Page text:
World Immunisation Week: The fight against TB
This week is ‘World Immunisation Week’, which aims to promote vaccinations, particularly amongst the 22 million infants which are not protected with routine immunisations. This campaign coincides with the measles outbreak currently occurring in Wales, which has highlighted the importance of getting children vaccinated. The infographic in my previous post shows the breakthroughs in vaccine research which have happened since the 1950s, demonstrating the plethora of infectious diseases which have been nearly eradicated through immunisation, including Polio. There is however an ancient disease that still remains a leading global killer due to the unavailability of a efficacious vaccine: Tuberculosis (TB).
TB is the second biggest microbial killer, second to HIV; in 2011, there were 8.7 million cases of TB of which 1.4 million died. Caused by Mycobacterium Tuberculosis, the disease can be treated with antibiotics, but this can take several months due to the slow growing nature of the organism. In addition, this slow replicating nature allows resistance to arise and many cases are becoming more to difficult to treat with currently available antibiotics; now we are seeing a worrying number of extensively resistant TB cases (XDR-TB), with some cases being completely untreatable. This makes the development of an effective vaccine vital.
I remember the day I received the vaccination against TB at school, absolutely terrified by the horror stories of it leaving a ‘huge’ scar by my peers (I actually struggle to see the scar now). This Bacille Calmette-Guérin (BCG) immunization is the only available vaccine for protecting against TB which was developed in 1921. Although BCG protects children against many forms of pediatric TB, it has many drawbacks. It does not protect against pulmonary TB, which is responsible for most deaths and it’s efficacy in adults is poor.
The development of a vaccine that protects against TB in both children and adults is therefore paramount in reducing the burden of this disease. So, what is being done and what are the World Health Organisations’s (WHO) aims in combating the disease? The WHO’s goal is to reduce the global burden of TB by 2015, halving the number of deaths caused by the disease and to eliminate the disease as a global health burden by 2050. To do this, scientists are currently working to develop a new, more effective vaccination strategy, including the following approaches (see the WHO’s website for more details):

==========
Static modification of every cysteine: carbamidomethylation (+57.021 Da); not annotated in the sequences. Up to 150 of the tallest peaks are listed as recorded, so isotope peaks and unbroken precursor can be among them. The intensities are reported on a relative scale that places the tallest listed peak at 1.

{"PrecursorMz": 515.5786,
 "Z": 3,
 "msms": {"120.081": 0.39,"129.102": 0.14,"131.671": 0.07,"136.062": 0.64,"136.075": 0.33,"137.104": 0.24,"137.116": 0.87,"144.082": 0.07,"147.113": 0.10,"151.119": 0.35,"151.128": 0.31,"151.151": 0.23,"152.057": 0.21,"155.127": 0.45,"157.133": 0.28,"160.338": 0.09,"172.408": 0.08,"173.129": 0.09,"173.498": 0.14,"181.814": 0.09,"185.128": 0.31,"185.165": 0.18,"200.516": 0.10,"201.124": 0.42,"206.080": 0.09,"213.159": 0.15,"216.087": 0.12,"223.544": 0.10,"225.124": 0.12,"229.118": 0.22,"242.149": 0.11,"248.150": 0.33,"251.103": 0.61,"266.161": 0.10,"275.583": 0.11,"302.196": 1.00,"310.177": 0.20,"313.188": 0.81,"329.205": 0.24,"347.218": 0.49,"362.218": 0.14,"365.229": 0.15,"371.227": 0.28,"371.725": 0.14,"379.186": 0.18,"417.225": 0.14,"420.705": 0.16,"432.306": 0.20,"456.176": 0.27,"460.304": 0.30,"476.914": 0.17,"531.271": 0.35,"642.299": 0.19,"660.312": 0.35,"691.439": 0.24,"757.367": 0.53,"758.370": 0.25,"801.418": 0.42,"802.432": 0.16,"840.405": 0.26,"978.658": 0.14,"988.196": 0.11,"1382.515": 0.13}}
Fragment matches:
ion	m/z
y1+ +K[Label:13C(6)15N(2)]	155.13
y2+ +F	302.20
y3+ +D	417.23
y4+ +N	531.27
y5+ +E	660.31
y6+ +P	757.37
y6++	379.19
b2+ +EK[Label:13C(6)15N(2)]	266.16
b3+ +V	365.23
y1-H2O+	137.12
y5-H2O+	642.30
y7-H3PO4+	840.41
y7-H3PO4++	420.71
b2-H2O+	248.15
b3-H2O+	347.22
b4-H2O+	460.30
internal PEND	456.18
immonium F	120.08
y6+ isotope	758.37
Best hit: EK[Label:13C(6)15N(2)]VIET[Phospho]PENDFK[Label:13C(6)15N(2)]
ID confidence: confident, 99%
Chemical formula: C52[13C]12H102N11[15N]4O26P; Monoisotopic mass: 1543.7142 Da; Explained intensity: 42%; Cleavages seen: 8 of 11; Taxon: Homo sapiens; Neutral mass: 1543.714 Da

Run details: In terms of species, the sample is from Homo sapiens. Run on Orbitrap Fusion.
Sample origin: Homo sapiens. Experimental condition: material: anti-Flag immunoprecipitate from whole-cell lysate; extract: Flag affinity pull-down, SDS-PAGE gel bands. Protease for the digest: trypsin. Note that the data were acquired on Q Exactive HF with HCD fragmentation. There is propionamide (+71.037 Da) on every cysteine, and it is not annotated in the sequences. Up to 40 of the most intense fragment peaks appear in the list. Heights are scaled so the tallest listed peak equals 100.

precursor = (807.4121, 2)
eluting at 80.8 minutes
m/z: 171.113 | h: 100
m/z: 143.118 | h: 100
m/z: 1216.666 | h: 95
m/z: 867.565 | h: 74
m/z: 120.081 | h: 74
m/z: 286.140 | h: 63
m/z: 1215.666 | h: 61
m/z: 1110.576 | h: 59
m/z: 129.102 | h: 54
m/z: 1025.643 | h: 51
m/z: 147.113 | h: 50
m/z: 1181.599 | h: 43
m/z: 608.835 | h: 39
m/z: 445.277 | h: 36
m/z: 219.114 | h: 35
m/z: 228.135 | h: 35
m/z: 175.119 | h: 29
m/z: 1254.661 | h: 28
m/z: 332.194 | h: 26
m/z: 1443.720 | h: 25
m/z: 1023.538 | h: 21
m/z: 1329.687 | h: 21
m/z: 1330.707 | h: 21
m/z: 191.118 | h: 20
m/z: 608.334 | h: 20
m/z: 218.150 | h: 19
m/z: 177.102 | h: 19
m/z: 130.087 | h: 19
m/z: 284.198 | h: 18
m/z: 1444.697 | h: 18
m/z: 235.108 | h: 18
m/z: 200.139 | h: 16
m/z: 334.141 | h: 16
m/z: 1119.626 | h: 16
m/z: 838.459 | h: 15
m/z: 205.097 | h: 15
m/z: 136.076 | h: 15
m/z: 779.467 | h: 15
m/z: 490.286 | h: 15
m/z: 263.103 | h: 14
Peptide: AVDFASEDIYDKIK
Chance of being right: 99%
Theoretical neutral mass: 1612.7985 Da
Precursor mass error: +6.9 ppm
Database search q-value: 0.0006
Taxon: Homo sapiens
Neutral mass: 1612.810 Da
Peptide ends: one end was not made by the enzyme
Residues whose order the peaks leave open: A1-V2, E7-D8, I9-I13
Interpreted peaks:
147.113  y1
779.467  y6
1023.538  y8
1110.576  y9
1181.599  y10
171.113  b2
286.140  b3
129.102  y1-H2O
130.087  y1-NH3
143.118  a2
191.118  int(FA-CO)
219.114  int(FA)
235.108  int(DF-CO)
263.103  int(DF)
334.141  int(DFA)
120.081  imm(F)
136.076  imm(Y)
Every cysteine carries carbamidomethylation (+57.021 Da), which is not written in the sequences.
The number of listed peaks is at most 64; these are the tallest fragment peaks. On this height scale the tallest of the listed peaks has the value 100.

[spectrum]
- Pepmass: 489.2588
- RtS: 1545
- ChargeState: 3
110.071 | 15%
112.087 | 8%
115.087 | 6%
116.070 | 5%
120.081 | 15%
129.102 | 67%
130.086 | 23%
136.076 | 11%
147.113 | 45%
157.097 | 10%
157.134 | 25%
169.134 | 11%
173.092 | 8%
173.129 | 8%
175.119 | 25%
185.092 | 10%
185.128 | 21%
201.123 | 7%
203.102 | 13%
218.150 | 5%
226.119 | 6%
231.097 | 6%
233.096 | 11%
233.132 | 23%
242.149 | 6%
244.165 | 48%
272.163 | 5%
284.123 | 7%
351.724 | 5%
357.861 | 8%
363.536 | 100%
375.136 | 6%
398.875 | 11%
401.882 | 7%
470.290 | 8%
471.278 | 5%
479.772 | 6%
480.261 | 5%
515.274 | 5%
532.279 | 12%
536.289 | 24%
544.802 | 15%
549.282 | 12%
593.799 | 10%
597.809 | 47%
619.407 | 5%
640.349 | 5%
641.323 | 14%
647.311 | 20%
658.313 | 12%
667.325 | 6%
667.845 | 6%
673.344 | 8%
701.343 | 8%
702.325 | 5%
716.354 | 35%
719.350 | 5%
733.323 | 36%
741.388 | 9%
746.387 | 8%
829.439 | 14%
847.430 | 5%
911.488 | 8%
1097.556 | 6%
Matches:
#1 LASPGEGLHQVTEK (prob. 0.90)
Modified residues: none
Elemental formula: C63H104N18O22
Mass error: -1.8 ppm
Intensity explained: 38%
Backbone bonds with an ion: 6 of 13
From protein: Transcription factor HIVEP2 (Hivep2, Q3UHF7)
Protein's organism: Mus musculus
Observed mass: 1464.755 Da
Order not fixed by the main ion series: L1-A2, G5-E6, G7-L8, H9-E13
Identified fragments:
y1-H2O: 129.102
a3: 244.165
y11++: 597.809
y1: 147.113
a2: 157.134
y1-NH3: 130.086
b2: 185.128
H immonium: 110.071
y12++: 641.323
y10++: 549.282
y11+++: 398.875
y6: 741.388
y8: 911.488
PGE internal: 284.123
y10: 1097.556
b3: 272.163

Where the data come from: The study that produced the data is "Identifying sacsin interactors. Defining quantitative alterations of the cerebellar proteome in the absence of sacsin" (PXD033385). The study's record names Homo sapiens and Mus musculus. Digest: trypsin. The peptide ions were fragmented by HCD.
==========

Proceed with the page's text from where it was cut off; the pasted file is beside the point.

- Priming TB vaccines to replace BCG in infants.
- Early booster TB vaccines to improve the immune response induced by the priming vaccine.
- Late booster TB vaccines for those who are potentially infected without any symptoms. These vaccines are intended to reduce progression from latent to active disease.
- Vaccines for those with active TB, to be given alongside drug therapy to shorten duration of treatment.
There has been some success in developing new vaccines, with two in Phase IIa trials. There are also two in Phase IIb trials which will provide an estimation of protection. Both of these comprise of a virus expressing TB antigens. This gives us hope that a better vaccine is on the horizon, and that the WHO’s aims can be achieved.
To find out more on the WHO’s immunisation goals, including more on TB vaccine candidates, check out their website. What are your thoughts on combating TB?